2009, Schiermeier was the sole corporate officer involved in
running the affairs of the program.
2015, a charitable group called 100 Men Who Care donated
approximately $5, 100 to DARE/PAL. Shortly thereafter, the
group followed up with Schiermeier's supervisor,
Lieutenant Carpita, to see how their donation had been spent.
Carpita in turn asked Schiermeier. Several months went by
with vague responses, if any, from Schiermeier. Finally, in
November 2015, after more than three months of requests and
meetings, Schiermeier provided Carpita with the requested
DARE/PAL bank records. After reviewing the records, Carpita
became suspicious after he noticed "a lot of cash
withdrawals through the ATM . . . during times when the PAL
activities were not going on." Consequently, Carpita
decided to have the matter independently investigated by the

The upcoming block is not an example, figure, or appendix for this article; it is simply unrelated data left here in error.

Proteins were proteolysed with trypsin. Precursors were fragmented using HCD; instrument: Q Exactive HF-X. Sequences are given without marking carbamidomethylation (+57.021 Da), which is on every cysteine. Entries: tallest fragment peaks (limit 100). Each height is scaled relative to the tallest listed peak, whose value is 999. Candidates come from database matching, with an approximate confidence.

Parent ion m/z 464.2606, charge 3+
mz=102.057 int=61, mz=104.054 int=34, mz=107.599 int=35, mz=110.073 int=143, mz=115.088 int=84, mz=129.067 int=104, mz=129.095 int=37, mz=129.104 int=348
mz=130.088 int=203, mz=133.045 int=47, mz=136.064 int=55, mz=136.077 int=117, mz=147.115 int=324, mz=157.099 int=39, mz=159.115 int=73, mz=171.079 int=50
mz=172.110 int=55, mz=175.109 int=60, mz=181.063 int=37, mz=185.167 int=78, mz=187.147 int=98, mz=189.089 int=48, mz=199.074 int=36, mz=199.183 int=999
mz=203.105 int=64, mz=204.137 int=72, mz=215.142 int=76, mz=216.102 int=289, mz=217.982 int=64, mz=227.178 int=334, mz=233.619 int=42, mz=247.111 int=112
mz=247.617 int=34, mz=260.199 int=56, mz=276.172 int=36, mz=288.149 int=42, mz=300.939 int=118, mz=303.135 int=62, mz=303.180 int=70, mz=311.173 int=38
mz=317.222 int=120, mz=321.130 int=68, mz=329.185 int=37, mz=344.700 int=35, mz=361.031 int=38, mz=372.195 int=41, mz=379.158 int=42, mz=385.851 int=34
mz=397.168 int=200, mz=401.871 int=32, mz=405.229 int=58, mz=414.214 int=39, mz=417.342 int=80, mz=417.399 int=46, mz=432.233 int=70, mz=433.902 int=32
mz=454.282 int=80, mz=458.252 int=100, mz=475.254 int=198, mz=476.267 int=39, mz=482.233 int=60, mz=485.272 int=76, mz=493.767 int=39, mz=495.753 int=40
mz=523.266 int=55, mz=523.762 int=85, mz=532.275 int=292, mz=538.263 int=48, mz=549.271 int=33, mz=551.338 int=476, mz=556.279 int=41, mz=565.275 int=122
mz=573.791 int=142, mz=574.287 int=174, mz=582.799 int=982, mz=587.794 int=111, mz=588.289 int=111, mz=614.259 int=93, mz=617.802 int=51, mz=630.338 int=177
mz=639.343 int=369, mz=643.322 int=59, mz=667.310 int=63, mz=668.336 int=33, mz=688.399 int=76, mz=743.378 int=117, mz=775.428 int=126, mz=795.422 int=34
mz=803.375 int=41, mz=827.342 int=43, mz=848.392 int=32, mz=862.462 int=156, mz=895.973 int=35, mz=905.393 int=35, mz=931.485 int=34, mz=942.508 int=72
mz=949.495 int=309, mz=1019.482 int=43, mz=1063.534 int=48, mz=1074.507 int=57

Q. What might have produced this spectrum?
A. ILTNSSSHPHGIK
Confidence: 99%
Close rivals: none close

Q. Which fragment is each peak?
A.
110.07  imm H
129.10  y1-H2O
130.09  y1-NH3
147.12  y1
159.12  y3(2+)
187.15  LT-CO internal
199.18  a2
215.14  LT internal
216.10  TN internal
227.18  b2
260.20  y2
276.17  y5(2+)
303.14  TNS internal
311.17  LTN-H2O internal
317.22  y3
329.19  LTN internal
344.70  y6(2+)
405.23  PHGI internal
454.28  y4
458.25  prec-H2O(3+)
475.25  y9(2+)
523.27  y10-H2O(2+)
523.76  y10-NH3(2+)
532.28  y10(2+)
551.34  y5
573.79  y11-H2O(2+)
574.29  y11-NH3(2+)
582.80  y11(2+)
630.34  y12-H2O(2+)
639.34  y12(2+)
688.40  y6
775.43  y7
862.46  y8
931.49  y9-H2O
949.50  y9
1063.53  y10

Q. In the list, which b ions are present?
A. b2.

Idaho State Police.
bank records revealed that from 2009 to 2015, Schiermeier
made several extravagant purchases of high-end outdoor
equipment and clothing, including $2, 365.91 for Swarovski
binoculars, $429.00 for a single sleeping bag, $292.40 for
safari-grade hunting ammunition, $1, 459.90 for two camera
lenses, $69.00 for a goose down pillow, and $617.52 for
mountaineering boots, gaiters, and a watch. Schiermeier also
made multiple cash withdrawals totaling $17, 745.00 in 2009,
$17, 120.00 in 2010, $19, 765.00 in 2011, $13, 320.00 in
2012, $12, 200.00 in 2013, $4, 260.00 in 2014, and $7, 820.00
the independent investigation by the Idaho State Police, the
State charged Schiermeier with one count of grand
theft. The information alleged the following: